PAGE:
Syracuse (WSYR-TV) -- Bachytherapy has become increasingly and commonly used in the United States to treat breast cancer after a lumpectomy. And while, both this therapy and the standard treatment -- whole breast irradiation -- are usually successful, a new study finds there may be some differences in the outcomes for older women between the two treatments.
Phyllis Nawrot has lived with cystic breast disease since she was 24.
“I had been fighting this fight with breast cancer, could it be, could it not be and finally this time I just had a gut reaction it really was going to be,” Nawrot said.
Nawrot was diagnosed with breast cancer.
She said, "I just decided at that moment that I was going to have to do what I could do to help the doctors and the medicine fix my body."
After a lumpectomy, Phyllis and her doctor had to decide the next course of treatment – either whole breast irradiation or brachytherapy.
“Brachytherapy involves placing a radiation pellet or seed in the breast after lumpectomy to treat any hidden cancer that could be in the breast after surgery,” said Dr. Benjamin D. Smith, with the University of Texas MD Anderson Cancer Center.
The treatment affects les breast tissue and also requires a shorter course of treatment. Treating the whole breast involves using an external radiation beam and daily treatments for up to seven weeks. Dr. Smith and co-authors studied Medicare claims of more than 92,000 women diagnosed with breast cancer between 2003 and 2007. Almost 7,000 were treated with brachytherapy and more than 85,000 were treated with whole breast irradiation.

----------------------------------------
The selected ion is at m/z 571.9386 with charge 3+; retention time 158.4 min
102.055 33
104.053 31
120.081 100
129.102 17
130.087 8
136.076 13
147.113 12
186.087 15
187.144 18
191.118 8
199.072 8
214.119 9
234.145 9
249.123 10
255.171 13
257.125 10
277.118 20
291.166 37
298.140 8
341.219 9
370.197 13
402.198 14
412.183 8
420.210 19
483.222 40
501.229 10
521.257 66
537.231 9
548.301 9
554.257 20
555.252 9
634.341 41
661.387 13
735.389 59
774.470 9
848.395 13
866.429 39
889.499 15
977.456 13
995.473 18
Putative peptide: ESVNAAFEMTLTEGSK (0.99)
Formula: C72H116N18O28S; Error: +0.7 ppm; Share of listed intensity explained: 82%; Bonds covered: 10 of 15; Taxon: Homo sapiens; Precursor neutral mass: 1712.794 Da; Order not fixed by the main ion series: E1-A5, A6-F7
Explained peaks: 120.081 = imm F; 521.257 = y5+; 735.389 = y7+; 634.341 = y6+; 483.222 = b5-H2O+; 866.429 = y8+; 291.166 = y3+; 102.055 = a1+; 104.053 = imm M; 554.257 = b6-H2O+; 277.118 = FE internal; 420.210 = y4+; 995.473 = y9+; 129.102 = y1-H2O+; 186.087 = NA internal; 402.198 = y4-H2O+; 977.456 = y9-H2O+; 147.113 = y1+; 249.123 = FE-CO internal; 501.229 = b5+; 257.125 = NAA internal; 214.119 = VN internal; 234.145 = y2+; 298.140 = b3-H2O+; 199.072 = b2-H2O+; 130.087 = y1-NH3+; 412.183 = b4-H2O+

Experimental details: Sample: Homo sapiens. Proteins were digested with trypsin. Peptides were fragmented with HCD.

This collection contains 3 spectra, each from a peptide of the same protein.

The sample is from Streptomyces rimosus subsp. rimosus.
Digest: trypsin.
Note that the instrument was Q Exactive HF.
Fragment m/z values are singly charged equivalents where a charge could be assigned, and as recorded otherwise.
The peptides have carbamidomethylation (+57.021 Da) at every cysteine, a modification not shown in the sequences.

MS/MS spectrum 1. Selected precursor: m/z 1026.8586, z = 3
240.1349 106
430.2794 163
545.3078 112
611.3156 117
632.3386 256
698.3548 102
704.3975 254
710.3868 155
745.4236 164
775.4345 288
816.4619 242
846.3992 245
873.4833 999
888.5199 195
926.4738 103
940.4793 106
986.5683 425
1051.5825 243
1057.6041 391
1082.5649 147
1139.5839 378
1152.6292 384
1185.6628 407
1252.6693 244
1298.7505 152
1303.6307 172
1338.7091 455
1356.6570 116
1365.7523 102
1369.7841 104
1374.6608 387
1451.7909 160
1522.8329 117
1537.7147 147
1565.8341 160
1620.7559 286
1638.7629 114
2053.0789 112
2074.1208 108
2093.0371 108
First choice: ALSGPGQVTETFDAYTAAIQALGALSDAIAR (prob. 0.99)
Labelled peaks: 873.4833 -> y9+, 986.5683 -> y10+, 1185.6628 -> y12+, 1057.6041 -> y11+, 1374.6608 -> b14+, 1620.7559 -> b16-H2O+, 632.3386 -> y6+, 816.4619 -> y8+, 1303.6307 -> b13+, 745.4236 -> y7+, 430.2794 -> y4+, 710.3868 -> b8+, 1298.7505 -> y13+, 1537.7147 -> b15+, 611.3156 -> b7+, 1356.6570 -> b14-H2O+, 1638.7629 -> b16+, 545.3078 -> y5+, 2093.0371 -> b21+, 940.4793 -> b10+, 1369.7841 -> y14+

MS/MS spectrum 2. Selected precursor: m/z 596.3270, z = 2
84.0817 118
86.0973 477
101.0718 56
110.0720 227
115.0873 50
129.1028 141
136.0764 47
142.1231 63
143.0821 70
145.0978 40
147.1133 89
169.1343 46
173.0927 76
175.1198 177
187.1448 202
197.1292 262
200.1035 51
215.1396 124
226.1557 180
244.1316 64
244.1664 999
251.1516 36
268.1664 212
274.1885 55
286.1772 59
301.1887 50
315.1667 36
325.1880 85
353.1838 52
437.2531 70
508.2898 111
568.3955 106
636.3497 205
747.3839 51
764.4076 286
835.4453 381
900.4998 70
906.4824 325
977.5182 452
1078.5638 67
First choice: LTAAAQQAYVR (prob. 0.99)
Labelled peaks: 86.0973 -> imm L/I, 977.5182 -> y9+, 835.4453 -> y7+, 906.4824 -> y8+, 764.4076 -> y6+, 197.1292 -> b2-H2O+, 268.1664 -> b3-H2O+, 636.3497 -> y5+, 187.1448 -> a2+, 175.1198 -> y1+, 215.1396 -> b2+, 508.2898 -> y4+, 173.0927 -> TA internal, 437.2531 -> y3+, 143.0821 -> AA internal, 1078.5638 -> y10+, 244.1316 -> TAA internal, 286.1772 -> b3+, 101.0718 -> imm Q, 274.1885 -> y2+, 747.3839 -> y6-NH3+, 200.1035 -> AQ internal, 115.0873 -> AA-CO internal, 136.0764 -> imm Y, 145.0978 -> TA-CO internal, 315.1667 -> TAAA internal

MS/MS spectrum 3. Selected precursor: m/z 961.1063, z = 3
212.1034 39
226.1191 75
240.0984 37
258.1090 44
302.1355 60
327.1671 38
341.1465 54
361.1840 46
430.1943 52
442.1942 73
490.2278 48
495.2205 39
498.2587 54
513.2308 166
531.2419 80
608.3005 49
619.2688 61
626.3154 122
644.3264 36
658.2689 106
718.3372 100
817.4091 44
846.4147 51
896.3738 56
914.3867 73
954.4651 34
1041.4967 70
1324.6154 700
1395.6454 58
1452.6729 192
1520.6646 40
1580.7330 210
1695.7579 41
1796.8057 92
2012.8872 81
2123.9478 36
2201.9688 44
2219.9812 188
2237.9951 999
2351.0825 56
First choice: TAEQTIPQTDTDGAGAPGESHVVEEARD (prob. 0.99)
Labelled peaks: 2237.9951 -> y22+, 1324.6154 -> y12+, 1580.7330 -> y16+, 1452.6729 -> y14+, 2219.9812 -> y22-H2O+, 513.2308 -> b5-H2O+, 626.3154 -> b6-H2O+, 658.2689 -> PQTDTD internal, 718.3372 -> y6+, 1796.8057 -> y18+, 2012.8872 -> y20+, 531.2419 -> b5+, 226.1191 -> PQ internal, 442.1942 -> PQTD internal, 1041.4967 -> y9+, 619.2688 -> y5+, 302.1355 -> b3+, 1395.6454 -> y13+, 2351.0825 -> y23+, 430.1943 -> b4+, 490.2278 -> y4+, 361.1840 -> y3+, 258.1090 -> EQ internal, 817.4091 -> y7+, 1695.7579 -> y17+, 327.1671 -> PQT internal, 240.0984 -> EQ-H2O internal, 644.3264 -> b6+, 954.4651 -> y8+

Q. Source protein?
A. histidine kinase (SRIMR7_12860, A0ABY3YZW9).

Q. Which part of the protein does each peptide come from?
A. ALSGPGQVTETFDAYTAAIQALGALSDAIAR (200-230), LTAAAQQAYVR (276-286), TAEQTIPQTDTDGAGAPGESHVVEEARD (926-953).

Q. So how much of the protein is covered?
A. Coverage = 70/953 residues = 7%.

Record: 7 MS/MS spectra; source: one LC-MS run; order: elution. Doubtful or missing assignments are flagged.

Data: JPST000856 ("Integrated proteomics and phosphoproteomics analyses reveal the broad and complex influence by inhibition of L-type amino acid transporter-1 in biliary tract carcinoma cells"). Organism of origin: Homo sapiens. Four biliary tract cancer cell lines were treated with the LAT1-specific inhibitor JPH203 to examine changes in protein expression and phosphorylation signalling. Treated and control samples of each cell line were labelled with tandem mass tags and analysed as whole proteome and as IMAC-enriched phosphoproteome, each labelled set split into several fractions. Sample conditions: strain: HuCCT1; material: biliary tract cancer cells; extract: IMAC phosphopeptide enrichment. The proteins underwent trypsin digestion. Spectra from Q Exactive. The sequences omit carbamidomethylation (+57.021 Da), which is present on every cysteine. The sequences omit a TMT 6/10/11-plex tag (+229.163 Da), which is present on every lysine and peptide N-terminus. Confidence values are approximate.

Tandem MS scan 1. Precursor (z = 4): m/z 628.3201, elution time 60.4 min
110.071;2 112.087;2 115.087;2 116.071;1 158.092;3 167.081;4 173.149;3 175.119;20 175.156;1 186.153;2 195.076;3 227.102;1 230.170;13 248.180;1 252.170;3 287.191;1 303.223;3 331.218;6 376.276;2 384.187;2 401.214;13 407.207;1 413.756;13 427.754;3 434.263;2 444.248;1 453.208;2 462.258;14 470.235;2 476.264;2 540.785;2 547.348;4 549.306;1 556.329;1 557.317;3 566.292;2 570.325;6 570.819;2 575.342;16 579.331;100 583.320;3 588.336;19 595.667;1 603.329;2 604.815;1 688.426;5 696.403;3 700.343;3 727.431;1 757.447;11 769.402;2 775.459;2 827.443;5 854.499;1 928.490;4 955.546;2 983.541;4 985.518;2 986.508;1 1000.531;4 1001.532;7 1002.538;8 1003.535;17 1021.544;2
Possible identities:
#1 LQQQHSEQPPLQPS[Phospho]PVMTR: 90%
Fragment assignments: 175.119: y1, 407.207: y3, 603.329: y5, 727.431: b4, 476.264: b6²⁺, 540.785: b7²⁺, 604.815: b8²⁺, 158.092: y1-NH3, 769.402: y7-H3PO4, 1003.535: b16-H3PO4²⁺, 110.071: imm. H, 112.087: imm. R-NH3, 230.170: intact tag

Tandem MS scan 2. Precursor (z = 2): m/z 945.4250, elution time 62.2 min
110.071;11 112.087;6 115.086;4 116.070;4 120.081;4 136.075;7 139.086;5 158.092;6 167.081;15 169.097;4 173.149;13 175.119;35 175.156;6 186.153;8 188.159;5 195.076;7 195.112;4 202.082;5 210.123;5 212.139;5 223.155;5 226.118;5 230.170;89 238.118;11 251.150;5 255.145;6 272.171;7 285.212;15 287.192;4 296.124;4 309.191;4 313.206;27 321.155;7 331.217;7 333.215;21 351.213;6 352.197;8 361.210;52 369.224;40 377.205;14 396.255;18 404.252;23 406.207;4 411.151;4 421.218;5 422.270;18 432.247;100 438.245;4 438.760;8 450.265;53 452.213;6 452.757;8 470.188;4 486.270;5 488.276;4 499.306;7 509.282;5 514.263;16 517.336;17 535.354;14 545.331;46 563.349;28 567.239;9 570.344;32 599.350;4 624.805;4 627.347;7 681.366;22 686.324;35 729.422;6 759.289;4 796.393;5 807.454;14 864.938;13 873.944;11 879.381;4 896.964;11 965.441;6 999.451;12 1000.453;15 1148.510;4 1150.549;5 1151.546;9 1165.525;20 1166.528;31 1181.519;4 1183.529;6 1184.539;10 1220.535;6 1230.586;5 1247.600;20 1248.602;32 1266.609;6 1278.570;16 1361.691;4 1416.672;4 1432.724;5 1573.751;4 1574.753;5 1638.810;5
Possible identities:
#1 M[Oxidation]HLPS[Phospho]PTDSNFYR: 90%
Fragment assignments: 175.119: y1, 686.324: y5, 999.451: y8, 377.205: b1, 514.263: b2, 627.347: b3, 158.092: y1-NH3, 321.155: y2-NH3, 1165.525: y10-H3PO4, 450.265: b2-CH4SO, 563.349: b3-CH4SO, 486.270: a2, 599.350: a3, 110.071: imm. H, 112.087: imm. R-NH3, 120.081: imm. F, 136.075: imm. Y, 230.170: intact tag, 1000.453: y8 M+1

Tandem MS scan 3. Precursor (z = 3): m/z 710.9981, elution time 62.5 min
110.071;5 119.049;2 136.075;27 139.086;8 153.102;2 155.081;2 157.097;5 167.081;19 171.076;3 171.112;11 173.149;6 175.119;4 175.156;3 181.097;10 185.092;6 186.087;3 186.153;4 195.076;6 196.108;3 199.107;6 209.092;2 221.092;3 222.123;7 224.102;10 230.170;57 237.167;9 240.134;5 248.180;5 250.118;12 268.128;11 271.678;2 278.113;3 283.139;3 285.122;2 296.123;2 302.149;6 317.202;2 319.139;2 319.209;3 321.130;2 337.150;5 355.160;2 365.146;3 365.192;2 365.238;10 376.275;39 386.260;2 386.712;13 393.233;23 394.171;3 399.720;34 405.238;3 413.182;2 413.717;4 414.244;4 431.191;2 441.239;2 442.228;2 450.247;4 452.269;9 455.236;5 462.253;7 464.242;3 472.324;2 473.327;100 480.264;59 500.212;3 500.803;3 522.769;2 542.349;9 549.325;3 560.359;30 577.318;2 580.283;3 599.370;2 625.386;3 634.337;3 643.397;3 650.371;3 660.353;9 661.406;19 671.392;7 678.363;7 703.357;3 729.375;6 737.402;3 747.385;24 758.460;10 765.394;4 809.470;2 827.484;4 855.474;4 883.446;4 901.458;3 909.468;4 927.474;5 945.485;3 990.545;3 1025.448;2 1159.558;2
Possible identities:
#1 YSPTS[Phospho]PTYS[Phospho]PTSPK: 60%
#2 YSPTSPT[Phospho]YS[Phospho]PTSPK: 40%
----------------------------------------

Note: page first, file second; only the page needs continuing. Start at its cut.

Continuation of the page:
“Women treated with brachytherapy had approximately twice the risk of losing their breast within five years of diagnosis compared to women treated with whole breast irradiation,” Dr. Smith said. "Women had a higher likelihood of getting a breast infection after treatment and were also more likely to have other complications associated with their surgeries, such as bleeding or wound breakdown, or a fluid collection develop in their breast."
Phyllis opted for whole breast irradiation and recently completed treatment.
"Some of the tradeoffs between brachytherapy and whole breast irradiation may be a little bit more complex than were previously appreciated and it's important for women to know these potential limitations when they're choosing the best treatment for them,” Dr. Smith said.
Phyllis is now looking forward to helping other women going through cancer treatment and even grandchildren one day.
Researchers point out that both treatments had no difference on rates of survival for these women.